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Contents

Music in the Early Twentieth Century

BREAKING WITH TRADITION

Chapter:
CHAPTER 8 Pathos Is Banned
Source:
MUSIC IN THE EARLY TWENTIETH CENTURY
Author(s):
Richard Taruskin

Ortega was writing in 1925, two years after Stravinsky brought forth his Octet, when the big change in sensibility that he was describing was (or seemed) a fait accompli. In 1912, it did not yet look that way. Pierrot lunaire, as the quotation above from Wellesz already implied, seemed an exceptional work within Schoenberg’s output, even a somewhat deviant one. It had been commissioned from an outside party, after all; it did not arise “spontaneously” out of his own artistic imagination. And, at the time, its commitment to irony was not as obvious as it may appear today.

Citation (MLA):
Richard Taruskin. "Chapter 8 Pathos Is Banned." The Oxford History of Western Music. Oxford University Press. New York, USA. n.d. Web. 18 Dec. 2018. <http://www.oxfordwesternmusic.com/view/Volume4/actrade-9780195384840-div1-008004.xml>.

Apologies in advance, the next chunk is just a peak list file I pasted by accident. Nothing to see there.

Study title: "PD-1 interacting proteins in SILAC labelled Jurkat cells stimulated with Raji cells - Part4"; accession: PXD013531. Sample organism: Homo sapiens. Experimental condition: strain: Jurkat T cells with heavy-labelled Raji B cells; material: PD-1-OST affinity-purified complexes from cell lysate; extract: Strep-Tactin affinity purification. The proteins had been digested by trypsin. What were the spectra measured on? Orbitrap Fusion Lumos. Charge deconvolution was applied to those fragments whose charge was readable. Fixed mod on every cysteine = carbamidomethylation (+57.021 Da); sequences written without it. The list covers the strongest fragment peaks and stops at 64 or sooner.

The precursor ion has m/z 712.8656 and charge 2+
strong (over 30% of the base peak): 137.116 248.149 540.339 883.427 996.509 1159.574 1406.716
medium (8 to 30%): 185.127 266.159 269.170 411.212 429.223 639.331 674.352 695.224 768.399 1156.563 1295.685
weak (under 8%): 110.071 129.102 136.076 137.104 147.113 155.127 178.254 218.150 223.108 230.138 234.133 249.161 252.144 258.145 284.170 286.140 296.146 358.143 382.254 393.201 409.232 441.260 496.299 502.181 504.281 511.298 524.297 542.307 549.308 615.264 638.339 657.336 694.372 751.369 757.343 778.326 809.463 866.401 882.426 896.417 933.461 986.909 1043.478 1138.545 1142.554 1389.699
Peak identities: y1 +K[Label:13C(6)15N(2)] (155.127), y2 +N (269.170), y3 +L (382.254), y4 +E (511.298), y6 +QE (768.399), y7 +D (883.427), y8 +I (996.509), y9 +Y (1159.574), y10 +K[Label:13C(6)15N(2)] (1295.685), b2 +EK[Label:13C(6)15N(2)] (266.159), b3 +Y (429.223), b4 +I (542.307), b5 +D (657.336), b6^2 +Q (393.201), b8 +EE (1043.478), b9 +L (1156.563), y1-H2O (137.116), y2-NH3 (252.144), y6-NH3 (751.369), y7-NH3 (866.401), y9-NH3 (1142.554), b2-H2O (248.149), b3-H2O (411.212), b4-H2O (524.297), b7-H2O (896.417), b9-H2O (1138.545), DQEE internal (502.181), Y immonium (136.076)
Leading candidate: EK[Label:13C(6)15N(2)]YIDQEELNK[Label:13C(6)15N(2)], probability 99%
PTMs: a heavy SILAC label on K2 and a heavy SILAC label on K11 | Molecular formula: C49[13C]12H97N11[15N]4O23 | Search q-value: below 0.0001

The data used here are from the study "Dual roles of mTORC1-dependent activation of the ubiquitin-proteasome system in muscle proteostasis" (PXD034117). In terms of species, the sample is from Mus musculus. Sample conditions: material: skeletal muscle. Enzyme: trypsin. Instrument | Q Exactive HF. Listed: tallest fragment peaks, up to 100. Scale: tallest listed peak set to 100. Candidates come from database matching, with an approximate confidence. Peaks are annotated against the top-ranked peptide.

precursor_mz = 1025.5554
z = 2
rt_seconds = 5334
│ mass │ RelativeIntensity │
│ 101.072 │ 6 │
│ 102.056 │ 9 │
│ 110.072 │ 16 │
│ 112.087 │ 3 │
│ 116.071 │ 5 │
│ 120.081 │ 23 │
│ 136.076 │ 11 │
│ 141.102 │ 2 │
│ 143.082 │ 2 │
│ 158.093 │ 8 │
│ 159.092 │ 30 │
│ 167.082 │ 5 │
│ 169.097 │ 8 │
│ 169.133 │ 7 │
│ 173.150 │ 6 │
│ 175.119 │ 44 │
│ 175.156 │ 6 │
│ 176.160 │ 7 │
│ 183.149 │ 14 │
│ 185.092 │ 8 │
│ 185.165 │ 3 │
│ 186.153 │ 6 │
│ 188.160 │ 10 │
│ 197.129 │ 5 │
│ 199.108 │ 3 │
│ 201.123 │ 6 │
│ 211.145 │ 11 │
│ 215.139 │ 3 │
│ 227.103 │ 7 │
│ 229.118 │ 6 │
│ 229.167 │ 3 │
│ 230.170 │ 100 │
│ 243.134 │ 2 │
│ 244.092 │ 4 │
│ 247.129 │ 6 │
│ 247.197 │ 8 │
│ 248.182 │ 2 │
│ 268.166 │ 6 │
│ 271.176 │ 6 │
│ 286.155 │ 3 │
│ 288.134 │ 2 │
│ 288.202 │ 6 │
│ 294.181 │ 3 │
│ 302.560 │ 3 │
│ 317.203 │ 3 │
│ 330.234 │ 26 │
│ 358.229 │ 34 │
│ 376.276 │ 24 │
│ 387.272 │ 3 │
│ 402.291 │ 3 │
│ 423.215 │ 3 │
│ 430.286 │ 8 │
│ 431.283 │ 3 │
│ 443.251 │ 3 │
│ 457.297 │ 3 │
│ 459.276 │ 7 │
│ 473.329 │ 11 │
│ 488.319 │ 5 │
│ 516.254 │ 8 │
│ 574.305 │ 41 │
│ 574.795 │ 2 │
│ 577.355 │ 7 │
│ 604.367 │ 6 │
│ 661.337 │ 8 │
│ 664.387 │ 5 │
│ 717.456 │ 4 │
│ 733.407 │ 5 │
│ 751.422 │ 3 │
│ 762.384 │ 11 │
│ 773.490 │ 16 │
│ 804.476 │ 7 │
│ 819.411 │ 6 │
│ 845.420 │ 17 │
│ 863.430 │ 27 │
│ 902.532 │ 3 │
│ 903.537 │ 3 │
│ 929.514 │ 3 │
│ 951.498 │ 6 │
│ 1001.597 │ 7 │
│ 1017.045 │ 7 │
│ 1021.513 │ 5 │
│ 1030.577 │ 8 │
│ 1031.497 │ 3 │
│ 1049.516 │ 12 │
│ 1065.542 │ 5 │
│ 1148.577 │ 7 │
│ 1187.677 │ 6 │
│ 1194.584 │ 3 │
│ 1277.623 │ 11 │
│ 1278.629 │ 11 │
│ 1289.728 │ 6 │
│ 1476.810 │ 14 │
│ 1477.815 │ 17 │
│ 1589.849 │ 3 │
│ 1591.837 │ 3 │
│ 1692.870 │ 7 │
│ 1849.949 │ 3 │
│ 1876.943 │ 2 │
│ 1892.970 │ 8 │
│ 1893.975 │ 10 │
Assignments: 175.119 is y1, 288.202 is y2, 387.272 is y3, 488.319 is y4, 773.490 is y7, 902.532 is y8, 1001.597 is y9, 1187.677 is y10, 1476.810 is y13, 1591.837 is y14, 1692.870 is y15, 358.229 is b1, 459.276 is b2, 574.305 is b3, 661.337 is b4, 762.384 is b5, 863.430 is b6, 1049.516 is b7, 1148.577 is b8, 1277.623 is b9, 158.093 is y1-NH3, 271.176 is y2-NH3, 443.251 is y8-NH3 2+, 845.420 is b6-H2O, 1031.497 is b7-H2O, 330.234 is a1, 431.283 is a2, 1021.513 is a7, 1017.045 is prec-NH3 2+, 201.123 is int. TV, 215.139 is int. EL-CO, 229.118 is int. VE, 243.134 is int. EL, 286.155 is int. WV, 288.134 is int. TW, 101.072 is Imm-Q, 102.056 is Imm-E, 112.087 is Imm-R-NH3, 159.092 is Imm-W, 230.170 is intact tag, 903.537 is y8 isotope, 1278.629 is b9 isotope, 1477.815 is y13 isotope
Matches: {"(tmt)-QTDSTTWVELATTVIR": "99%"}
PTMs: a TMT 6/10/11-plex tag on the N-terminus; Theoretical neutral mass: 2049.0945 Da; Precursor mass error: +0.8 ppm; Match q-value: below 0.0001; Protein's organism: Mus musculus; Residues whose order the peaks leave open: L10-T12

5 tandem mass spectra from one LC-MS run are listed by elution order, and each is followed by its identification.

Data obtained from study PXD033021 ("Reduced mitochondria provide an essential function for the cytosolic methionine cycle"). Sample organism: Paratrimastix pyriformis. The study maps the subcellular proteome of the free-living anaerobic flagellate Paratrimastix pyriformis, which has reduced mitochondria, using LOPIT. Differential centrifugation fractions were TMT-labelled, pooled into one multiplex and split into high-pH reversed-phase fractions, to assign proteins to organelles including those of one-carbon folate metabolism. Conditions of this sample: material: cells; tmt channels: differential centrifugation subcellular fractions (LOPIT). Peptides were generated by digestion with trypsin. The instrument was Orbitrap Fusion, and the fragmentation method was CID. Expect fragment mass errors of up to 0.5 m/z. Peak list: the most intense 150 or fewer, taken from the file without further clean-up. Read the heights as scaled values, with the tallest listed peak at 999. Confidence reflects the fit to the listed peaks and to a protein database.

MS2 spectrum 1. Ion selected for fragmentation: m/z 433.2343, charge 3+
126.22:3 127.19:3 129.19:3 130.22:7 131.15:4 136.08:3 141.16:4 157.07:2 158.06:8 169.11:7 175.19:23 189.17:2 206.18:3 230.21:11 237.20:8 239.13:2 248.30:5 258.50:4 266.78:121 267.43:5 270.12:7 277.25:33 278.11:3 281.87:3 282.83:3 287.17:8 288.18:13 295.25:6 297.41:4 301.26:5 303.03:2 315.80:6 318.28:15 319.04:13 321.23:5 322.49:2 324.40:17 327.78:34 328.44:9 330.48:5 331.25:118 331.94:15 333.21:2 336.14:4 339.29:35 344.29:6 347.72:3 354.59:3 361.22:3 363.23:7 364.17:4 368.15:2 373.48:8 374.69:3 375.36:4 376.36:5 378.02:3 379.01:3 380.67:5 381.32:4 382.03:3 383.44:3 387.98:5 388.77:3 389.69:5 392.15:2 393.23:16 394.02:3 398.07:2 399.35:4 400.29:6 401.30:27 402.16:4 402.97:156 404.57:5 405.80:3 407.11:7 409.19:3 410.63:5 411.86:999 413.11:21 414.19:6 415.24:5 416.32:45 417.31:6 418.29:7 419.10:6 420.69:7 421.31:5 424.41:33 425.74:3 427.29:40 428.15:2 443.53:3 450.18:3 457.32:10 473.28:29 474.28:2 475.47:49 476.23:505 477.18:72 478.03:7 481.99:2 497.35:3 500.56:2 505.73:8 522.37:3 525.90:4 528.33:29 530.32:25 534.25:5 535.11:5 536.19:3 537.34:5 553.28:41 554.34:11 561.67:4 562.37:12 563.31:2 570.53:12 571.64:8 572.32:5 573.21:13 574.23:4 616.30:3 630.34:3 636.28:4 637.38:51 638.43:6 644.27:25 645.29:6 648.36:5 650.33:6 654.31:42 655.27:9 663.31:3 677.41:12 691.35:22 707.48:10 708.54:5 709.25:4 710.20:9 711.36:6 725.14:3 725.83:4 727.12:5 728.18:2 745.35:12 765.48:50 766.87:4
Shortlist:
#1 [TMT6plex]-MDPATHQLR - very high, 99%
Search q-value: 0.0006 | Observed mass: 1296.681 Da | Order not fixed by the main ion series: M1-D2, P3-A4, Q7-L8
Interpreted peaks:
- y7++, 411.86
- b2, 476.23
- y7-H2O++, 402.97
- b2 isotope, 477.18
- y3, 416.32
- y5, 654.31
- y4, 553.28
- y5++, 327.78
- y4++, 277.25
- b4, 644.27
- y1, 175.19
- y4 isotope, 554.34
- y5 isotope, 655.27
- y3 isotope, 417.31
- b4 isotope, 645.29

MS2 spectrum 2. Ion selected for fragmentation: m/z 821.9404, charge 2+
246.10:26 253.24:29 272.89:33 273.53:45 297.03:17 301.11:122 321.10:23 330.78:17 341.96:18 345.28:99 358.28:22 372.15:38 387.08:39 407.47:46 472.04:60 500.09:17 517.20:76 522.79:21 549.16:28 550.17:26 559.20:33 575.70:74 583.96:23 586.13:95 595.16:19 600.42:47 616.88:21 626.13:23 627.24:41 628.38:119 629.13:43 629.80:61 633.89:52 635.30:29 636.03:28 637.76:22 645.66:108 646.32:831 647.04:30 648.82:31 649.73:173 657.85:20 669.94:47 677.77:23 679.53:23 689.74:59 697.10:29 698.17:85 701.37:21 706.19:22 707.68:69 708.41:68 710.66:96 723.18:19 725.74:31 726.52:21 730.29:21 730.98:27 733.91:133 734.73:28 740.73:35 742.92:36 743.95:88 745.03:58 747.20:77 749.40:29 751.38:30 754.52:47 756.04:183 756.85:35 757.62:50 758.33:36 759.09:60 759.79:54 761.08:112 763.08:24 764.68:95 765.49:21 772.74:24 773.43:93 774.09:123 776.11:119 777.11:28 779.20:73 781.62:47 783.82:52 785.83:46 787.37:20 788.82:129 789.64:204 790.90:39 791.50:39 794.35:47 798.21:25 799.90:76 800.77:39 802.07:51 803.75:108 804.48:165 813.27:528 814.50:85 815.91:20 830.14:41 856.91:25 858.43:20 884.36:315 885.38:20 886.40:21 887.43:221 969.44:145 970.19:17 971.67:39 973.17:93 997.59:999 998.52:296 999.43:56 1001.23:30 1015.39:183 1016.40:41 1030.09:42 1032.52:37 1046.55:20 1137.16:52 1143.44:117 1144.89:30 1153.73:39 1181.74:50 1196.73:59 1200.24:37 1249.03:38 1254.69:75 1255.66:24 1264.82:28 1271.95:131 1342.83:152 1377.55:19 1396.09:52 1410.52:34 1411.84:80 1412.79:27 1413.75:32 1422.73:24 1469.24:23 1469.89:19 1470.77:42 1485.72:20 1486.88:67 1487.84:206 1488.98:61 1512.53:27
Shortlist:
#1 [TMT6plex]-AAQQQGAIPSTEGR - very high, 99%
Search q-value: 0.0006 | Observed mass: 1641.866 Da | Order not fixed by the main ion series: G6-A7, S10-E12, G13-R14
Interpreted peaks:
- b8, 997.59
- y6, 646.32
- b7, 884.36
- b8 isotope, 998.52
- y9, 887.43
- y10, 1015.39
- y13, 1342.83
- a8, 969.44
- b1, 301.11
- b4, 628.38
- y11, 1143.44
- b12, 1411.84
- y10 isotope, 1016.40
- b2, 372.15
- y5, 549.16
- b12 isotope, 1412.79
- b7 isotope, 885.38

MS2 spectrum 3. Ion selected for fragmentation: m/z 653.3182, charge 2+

Citation (APA):
Taruskin, R. (n.d.). Chapter 8 Pathos Is Banned. In Oxford University Press, Music in the Early Twentieth Century. New York, USA. Retrieved 18 Dec. 2018, from http://www.oxfordwesternmusic.com/view/Volume4/actrade-9780195384840-div1-008004.xml
Citation (Chicago):
Richard Taruskin. "Chapter 8 Pathos Is Banned." In Music in the Early Twentieth Century, Oxford University Press. (New York, USA, n.d.). Retrieved 18 Dec. 2018, from http://www.oxfordwesternmusic.com/view/Volume4/actrade-9780195384840-div1-008004.xml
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